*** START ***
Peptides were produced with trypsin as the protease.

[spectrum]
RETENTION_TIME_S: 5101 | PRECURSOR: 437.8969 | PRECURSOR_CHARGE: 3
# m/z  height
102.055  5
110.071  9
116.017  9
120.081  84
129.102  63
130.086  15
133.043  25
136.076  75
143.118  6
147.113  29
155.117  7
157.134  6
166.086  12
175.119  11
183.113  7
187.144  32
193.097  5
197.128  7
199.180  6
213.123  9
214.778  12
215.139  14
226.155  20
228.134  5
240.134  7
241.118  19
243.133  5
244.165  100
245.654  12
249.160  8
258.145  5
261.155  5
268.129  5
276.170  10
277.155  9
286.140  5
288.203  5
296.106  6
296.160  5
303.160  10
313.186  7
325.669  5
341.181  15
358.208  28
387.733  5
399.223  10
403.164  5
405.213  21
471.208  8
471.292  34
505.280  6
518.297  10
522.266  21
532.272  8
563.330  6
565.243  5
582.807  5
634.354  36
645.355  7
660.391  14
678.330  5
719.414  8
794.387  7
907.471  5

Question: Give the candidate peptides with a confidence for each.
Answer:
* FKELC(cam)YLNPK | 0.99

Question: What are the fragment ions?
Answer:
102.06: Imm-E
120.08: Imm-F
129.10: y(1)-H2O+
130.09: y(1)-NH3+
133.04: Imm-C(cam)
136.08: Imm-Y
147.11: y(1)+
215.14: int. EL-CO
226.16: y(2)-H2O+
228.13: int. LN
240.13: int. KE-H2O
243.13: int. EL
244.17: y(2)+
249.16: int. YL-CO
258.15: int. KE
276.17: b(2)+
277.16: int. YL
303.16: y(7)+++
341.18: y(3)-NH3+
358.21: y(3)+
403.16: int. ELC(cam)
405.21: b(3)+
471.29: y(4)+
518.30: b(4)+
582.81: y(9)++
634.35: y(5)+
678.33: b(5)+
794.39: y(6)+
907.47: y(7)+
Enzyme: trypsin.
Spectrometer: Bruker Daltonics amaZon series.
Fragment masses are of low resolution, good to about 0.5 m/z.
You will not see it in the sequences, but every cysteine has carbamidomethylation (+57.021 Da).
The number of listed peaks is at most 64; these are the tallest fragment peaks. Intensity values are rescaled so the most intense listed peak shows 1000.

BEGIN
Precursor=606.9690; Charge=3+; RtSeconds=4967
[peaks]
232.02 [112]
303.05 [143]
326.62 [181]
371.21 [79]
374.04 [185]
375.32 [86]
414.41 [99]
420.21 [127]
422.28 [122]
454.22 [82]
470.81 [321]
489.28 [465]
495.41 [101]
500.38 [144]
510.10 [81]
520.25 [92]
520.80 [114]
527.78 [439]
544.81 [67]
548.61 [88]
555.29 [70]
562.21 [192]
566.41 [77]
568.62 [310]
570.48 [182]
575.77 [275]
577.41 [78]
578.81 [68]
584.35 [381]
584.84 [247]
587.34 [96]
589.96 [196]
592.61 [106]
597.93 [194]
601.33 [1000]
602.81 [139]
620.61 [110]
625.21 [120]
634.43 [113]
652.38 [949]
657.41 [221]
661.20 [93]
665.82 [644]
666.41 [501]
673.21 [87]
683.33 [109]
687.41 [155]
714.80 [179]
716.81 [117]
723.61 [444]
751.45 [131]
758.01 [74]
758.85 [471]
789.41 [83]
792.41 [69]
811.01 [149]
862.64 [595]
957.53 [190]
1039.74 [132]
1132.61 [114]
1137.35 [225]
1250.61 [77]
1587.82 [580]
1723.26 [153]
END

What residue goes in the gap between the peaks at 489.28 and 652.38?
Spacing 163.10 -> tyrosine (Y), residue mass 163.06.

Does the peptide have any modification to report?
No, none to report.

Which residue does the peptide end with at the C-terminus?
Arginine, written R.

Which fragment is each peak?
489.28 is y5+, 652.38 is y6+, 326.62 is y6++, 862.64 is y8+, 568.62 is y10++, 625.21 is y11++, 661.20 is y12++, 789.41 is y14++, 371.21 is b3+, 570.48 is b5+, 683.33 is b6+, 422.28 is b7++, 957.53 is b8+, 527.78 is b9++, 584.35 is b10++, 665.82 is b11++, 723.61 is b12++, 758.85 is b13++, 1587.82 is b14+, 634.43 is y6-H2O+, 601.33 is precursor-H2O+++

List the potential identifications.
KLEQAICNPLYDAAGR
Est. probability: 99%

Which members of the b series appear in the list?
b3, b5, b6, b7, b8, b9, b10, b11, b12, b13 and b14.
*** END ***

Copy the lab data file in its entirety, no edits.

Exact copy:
Peptides were produced with trypsin as the protease.

[spectrum]
RETENTION_TIME_S: 5101 | PRECURSOR: 437.8969 | PRECURSOR_CHARGE: 3
# m/z  height
102.055  5
110.071  9
116.017  9
120.081  84
129.102  63
130.086  15
133.043  25
136.076  75
143.118  6
147.113  29
155.117  7
157.134  6
166.086  12
175.119  11
183.113  7
187.144  32
193.097  5
197.128  7
199.180  6
213.123  9
214.778  12
215.139  14
226.155  20
228.134  5
240.134  7
241.118  19
243.133  5
244.165  100
245.654  12
249.160  8
258.145  5
261.155  5
268.129  5
276.170  10
277.155  9
286.140  5
288.203  5
296.106  6
296.160  5
303.160  10
313.186  7
325.669  5
341.181  15
358.208  28
387.733  5
399.223  10
403.164  5
405.213  21
471.208  8
471.292  34
505.280  6
518.297  10
522.266  21
532.272  8
563.330  6
565.243  5
582.807  5
634.354  36
645.355  7
660.391  14
678.330  5
719.414  8
794.387  7
907.471  5

Question: Give the candidate peptides with a confidence for each.
Answer:
* FKELC(cam)YLNPK | 0.99

Question: What are the fragment ions?
Answer:
102.06: Imm-E
120.08: Imm-F
129.10: y(1)-H2O+
130.09: y(1)-NH3+
133.04: Imm-C(cam)
136.08: Imm-Y
147.11: y(1)+
215.14: int. EL-CO
226.16: y(2)-H2O+
228.13: int. LN
240.13: int. KE-H2O
243.13: int. EL
244.17: y(2)+
249.16: int. YL-CO
258.15: int. KE
276.17: b(2)+
277.16: int. YL
303.16: y(7)+++
341.18: y(3)-NH3+
358.21: y(3)+
403.16: int. ELC(cam)
405.21: b(3)+
471.29: y(4)+
518.30: b(4)+
582.81: y(9)++
634.35: y(5)+
678.33: b(5)+
794.39: y(6)+
907.47: y(7)+
Enzyme: trypsin.
Spectrometer: Bruker Daltonics amaZon series.
Fragment masses are of low resolution, good to about 0.5 m/z.
You will not see it in the sequences, but every cysteine has carbamidomethylation (+57.021 Da).
The number of listed peaks is at most 64; these are the tallest fragment peaks. Intensity values are rescaled so the most intense listed peak shows 1000.

BEGIN
Precursor=606.9690; Charge=3+; RtSeconds=4967
[peaks]
232.02 [112]
303.05 [143]
326.62 [181]
371.21 [79]
374.04 [185]
375.32 [86]
414.41 [99]
420.21 [127]
422.28 [122]
454.22 [82]
470.81 [321]
489.28 [465]
495.41 [101]
500.38 [144]
510.10 [81]
520.25 [92]
520.80 [114]
527.78 [439]
544.81 [67]
548.61 [88]
555.29 [70]
562.21 [192]
566.41 [77]
568.62 [310]
570.48 [182]
575.77 [275]
577.41 [78]
578.81 [68]
584.35 [381]
584.84 [247]
587.34 [96]
589.96 [196]
592.61 [106]
597.93 [194]
601.33 [1000]
602.81 [139]
620.61 [110]
625.21 [120]
634.43 [113]
652.38 [949]
657.41 [221]
661.20 [93]
665.82 [644]
666.41 [501]
673.21 [87]
683.33 [109]
687.41 [155]
714.80 [179]
716.81 [117]
723.61 [444]
751.45 [131]
758.01 [74]
758.85 [471]
789.41 [83]
792.41 [69]
811.01 [149]
862.64 [595]
957.53 [190]
1039.74 [132]
1132.61 [114]
1137.35 [225]
1250.61 [77]
1587.82 [580]
1723.26 [153]
END

What residue goes in the gap between the peaks at 489.28 and 652.38?
Spacing 163.10 -> tyrosine (Y), residue mass 163.06.

Does the peptide have any modification to report?
No, none to report.

Which residue does the peptide end with at the C-terminus?
Arginine, written R.

Which fragment is each peak?
489.28 is y5+, 652.38 is y6+, 326.62 is y6++, 862.64 is y8+, 568.62 is y10++, 625.21 is y11++, 661.20 is y12++, 789.41 is y14++, 371.21 is b3+, 570.48 is b5+, 683.33 is b6+, 422.28 is b7++, 957.53 is b8+, 527.78 is b9++, 584.35 is b10++, 665.82 is b11++, 723.61 is b12++, 758.85 is b13++, 1587.82 is b14+, 634.43 is y6-H2O+, 601.33 is precursor-H2O+++

List the potential identifications.
KLEQAICNPLYDAAGR
Est. probability: 99%

Which members of the b series appear in the list?
b3, b5, b6, b7, b8, b9, b10, b11, b12, b13 and b14.